DEVELOPMENT: ‘Small is Significant’

Jan 27 2010


IDN-InDepth NewsAnalysis

(IDN) – About 500 million smallholder farms provide for 20 percent of world food production and almost 2 billion people comprising one third of humanity depend on what these smallholder farms produce. The farm households are living on less than two dollars a day.

But there are signs that they are being increasingly recognised as part of the solution to the food insecurity and poverty challenges, says Kanayo F. Nwanze, President of the International Fund for Agricultural Development (IFAD), the United Nations rural poverty agency.

A Nigerian national, and the first African to head IFAD, Nwanze brings to the job nearly 30 years of experience across three continents in poverty reduction through agriculture, rural development and research.

Smallholder farms, says Nwanze, are often very efficient in terms of production per hectare, and they have tremendous potential for growth. Experience shows that helping smallholder farmers can contribute to a country’s economic growth and food security.

“We believe that the voice of smallholder farmer must be heard because we have empirical evidence how agriculture, how economies have been transformed in China, in India, in Brazil, in Vietnam and today even in Ghana,” Nwanze said in a telephone interview with IDN.

Indeed. Vietnam has gone from being a food-deficit country to a major food exporter, and it is now the second largest rice exporter in the world. It achieved this largely through development of its smallholder farming sector.

In 2007 the poverty rate fell below 15 per cent, compared with 58 per cent in 1979. Seventy-three per cent of Vietnam’s population live in rural areas, and agriculture is their main source of income.

Smallholder farmers can contribute to greater food supply for the world. But, first, they need secure access to land and water – as well as to rural financial services to pay for seed, tools and fertilizer.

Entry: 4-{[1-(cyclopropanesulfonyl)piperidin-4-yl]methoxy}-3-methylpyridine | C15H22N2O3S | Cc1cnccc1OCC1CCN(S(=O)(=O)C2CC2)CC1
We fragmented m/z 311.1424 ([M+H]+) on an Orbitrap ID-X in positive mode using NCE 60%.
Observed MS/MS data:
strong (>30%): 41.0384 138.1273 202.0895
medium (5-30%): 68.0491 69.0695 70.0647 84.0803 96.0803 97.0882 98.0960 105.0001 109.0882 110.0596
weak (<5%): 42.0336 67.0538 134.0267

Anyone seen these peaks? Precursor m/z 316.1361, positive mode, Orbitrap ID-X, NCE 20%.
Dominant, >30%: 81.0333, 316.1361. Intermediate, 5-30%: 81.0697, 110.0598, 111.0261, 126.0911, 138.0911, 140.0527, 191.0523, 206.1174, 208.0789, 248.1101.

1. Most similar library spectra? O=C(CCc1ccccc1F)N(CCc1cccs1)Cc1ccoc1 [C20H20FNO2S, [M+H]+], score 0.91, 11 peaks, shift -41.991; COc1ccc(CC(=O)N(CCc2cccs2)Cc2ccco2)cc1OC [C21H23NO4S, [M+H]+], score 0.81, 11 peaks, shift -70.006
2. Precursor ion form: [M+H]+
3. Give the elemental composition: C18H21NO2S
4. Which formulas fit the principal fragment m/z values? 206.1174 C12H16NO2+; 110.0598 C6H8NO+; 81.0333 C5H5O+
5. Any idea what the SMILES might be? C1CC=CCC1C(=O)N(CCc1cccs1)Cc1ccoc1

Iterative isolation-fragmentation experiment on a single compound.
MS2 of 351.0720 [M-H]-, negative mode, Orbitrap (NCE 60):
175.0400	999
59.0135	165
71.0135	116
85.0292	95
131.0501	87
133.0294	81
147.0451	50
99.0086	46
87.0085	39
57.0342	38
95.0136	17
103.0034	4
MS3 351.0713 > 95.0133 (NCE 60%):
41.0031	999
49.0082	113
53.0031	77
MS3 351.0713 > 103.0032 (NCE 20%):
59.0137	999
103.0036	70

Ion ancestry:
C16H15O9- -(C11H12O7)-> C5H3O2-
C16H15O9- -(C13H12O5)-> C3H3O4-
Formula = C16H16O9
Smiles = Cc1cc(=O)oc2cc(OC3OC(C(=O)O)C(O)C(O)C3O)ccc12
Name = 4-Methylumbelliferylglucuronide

They also need roads and transportation to get their products to market, and technology to receive and share the latest market information on prices. And they need stronger organizations, so they can have greater bargaining power in the marketplace and can influence national, regional and global policies related to agriculture.

With this in view, “IFAD will continue to be the voice of smallholder farmers because they are fundamental to transforming the agricultural system and bringing about economic growth”, Nwanze said.


IFAD has been invited to the prestigious World Economic Forum’s annual meeting for the first time. It is also the first time that global food security and rural development are drawing the focus of business, government and private sector leaders from around the world gathered in the Swiss town of Davos to “rethink, redesign, rebuild” the world.

Nwanze’s message to the chief executives of the world’s large agro-businesses attending the Davos Forum is that “linking smallholder farmers to the private sector is key to build the economy of developing countries.”

“Irrespective of the size of the farm, agriculture generates business. And every entrepreneur, whether it is a smallholder farmer or a large commercial farmer, needs or wants to make money. We have the responsibility to transform smallholder agriculture into smallholder businesses,” Nwanze said.